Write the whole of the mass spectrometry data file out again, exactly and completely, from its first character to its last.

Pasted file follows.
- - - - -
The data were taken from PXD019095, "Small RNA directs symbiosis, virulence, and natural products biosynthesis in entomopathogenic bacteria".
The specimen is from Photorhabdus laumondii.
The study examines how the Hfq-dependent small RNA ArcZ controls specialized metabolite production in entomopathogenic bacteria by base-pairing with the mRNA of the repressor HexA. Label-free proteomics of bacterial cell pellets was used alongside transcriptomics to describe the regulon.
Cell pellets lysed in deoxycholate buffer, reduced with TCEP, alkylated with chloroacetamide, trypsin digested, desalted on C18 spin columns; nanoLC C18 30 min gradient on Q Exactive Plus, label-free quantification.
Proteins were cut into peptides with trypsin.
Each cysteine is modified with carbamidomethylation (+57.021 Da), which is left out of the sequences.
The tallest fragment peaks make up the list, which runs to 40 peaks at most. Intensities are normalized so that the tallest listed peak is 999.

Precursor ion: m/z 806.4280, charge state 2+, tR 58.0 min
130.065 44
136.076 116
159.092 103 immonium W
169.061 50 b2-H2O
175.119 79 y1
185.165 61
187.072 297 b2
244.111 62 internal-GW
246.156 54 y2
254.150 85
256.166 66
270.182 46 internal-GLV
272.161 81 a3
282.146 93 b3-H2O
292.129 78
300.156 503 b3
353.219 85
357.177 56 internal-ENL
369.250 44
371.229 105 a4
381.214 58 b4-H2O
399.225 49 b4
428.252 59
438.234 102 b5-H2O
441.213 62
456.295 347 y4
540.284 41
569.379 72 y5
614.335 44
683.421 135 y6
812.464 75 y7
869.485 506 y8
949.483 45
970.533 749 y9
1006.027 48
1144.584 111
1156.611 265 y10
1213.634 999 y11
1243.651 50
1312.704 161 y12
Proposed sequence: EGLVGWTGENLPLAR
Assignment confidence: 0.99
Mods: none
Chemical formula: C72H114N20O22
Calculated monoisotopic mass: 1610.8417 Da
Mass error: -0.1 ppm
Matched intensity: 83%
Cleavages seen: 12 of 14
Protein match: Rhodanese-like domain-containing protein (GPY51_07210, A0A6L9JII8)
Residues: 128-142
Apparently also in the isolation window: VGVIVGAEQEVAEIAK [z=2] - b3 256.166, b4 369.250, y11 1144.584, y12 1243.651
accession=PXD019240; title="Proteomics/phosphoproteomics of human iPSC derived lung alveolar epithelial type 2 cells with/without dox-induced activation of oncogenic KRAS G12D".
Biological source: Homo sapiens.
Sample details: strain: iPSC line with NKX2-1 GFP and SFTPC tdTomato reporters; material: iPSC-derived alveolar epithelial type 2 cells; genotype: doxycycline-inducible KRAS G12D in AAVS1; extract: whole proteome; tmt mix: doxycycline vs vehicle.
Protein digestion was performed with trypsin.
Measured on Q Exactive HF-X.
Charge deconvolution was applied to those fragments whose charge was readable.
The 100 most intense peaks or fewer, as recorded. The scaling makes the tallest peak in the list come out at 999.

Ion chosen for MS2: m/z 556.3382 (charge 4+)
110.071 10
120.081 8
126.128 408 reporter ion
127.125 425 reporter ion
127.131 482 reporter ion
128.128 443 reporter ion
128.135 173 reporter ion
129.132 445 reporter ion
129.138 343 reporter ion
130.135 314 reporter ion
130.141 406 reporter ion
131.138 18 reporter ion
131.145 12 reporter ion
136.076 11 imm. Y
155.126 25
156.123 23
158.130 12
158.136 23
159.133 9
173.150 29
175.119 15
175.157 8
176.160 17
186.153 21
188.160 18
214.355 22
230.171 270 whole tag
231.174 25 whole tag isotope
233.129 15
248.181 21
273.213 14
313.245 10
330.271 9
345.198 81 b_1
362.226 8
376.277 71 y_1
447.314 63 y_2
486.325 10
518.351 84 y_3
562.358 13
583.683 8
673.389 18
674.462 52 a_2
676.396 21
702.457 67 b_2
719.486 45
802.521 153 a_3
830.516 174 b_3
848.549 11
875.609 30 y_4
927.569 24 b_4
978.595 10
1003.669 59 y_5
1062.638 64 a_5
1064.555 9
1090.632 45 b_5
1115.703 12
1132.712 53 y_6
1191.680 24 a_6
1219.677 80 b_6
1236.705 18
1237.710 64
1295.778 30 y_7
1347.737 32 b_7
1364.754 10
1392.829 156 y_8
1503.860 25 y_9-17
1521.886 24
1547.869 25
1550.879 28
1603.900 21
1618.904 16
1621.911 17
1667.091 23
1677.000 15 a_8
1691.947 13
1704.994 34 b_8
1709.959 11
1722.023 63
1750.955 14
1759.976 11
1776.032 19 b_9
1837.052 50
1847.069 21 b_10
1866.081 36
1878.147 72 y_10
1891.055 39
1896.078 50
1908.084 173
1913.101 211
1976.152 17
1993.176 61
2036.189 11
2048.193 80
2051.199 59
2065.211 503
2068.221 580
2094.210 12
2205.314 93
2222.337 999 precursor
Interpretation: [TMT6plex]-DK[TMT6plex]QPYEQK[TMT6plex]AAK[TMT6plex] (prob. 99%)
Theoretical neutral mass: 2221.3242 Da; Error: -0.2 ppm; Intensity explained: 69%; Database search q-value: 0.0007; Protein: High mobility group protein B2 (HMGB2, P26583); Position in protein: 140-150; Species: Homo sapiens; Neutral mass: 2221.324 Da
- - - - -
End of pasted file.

The data were taken from PXD019095, "Small RNA directs symbiosis, virulence, and natural products biosynthesis in entomopathogenic bacteria".
The specimen is from Photorhabdus laumondii.
The study examines how the Hfq-dependent small RNA ArcZ controls specialized metabolite production in entomopathogenic bacteria by base-pairing with the mRNA of the repressor HexA. Label-free proteomics of bacterial cell pellets was used alongside transcriptomics to describe the regulon.
Cell pellets lysed in deoxycholate buffer, reduced with TCEP, alkylated with chloroacetamide, trypsin digested, desalted on C18 spin columns; nanoLC C18 30 min gradient on Q Exactive Plus, label-free quantification.
Proteins were cut into peptides with trypsin.
Each cysteine is modified with carbamidomethylation (+57.021 Da), which is left out of the sequences.
The tallest fragment peaks make up the list, which runs to 40 peaks at most. Intensities are normalized so that the tallest listed peak is 999.

Precursor ion: m/z 806.4280, charge state 2+, tR 58.0 min
130.065 44
136.076 116
159.092 103 immonium W
169.061 50 b2-H2O
175.119 79 y1
185.165 61
187.072 297 b2
244.111 62 internal-GW
246.156 54 y2
254.150 85
256.166 66
270.182 46 internal-GLV
272.161 81 a3
282.146 93 b3-H2O
292.129 78
300.156 503 b3
353.219 85
357.177 56 internal-ENL
369.250 44
371.229 105 a4
381.214 58 b4-H2O
399.225 49 b4
428.252 59
438.234 102 b5-H2O
441.213 62
456.295 347 y4
540.284 41
569.379 72 y5
614.335 44
683.421 135 y6
812.464 75 y7
869.485 506 y8
949.483 45
970.533 749 y9
1006.027 48
1144.584 111
1156.611 265 y10
1213.634 999 y11
1243.651 50
1312.704 161 y12
Proposed sequence: EGLVGWTGENLPLAR
Assignment confidence: 0.99
Mods: none
Chemical formula: C72H114N20O22
Calculated monoisotopic mass: 1610.8417 Da
Mass error: -0.1 ppm
Matched intensity: 83%
Cleavages seen: 12 of 14
Protein match: Rhodanese-like domain-containing protein (GPY51_07210, A0A6L9JII8)
Residues: 128-142
Apparently also in the isolation window: VGVIVGAEQEVAEIAK [z=2] - b3 256.166, b4 369.250, y11 1144.584, y12 1243.651
accession=PXD019240; title="Proteomics/phosphoproteomics of human iPSC derived lung alveolar epithelial type 2 cells with/without dox-induced activation of oncogenic KRAS G12D".
Biological source: Homo sapiens.
Sample details: strain: iPSC line with NKX2-1 GFP and SFTPC tdTomato reporters; material: iPSC-derived alveolar epithelial type 2 cells; genotype: doxycycline-inducible KRAS G12D in AAVS1; extract: whole proteome; tmt mix: doxycycline vs vehicle.
Protein digestion was performed with trypsin.
Measured on Q Exactive HF-X.
Charge deconvolution was applied to those fragments whose charge was readable.
The 100 most intense peaks or fewer, as recorded. The scaling makes the tallest peak in the list come out at 999.

Ion chosen for MS2: m/z 556.3382 (charge 4+)
110.071 10
120.081 8
126.128 408 reporter ion
127.125 425 reporter ion
127.131 482 reporter ion
128.128 443 reporter ion
128.135 173 reporter ion
129.132 445 reporter ion
129.138 343 reporter ion
130.135 314 reporter ion
130.141 406 reporter ion
131.138 18 reporter ion
131.145 12 reporter ion
136.076 11 imm. Y
155.126 25
156.123 23
158.130 12
158.136 23
159.133 9
173.150 29
175.119 15
175.157 8
176.160 17
186.153 21
188.160 18
214.355 22
230.171 270 whole tag
231.174 25 whole tag isotope
233.129 15
248.181 21
273.213 14
313.245 10
330.271 9
345.198 81 b_1
362.226 8
376.277 71 y_1
447.314 63 y_2
486.325 10
518.351 84 y_3
562.358 13
583.683 8
673.389 18
674.462 52 a_2
676.396 21
702.457 67 b_2
719.486 45
802.521 153 a_3
830.516 174 b_3
848.549 11
875.609 30 y_4
927.569 24 b_4
978.595 10
1003.669 59 y_5
1062.638 64 a_5
1064.555 9
1090.632 45 b_5
1115.703 12
1132.712 53 y_6
1191.680 24 a_6
1219.677 80 b_6
1236.705 18
1237.710 64
1295.778 30 y_7
1347.737 32 b_7
1364.754 10
1392.829 156 y_8
1503.860 25 y_9-17
1521.886 24
1547.869 25
1550.879 28
1603.900 21
1618.904 16
1621.911 17
1667.091 23
1677.000 15 a_8
1691.947 13
1704.994 34 b_8
1709.959 11
1722.023 63
1750.955 14
1759.976 11
1776.032 19 b_9
1837.052 50
1847.069 21 b_10
1866.081 36
1878.147 72 y_10
1891.055 39
1896.078 50
1908.084 173
1913.101 211
1976.152 17
1993.176 61
2036.189 11
2048.193 80
2051.199 59
2065.211 503
2068.221 580
2094.210 12
2205.314 93
2222.337 999 precursor
Interpretation: [TMT6plex]-DK[TMT6plex]QPYEQK[TMT6plex]AAK[TMT6plex] (prob. 99%)
Theoretical neutral mass: 2221.3242 Da; Error: -0.2 ppm; Intensity explained: 69%; Database search q-value: 0.0007; Protein: High mobility group protein B2 (HMGB2, P26583); Position in protein: 140-150; Species: Homo sapiens; Neutral mass: 2221.324 Da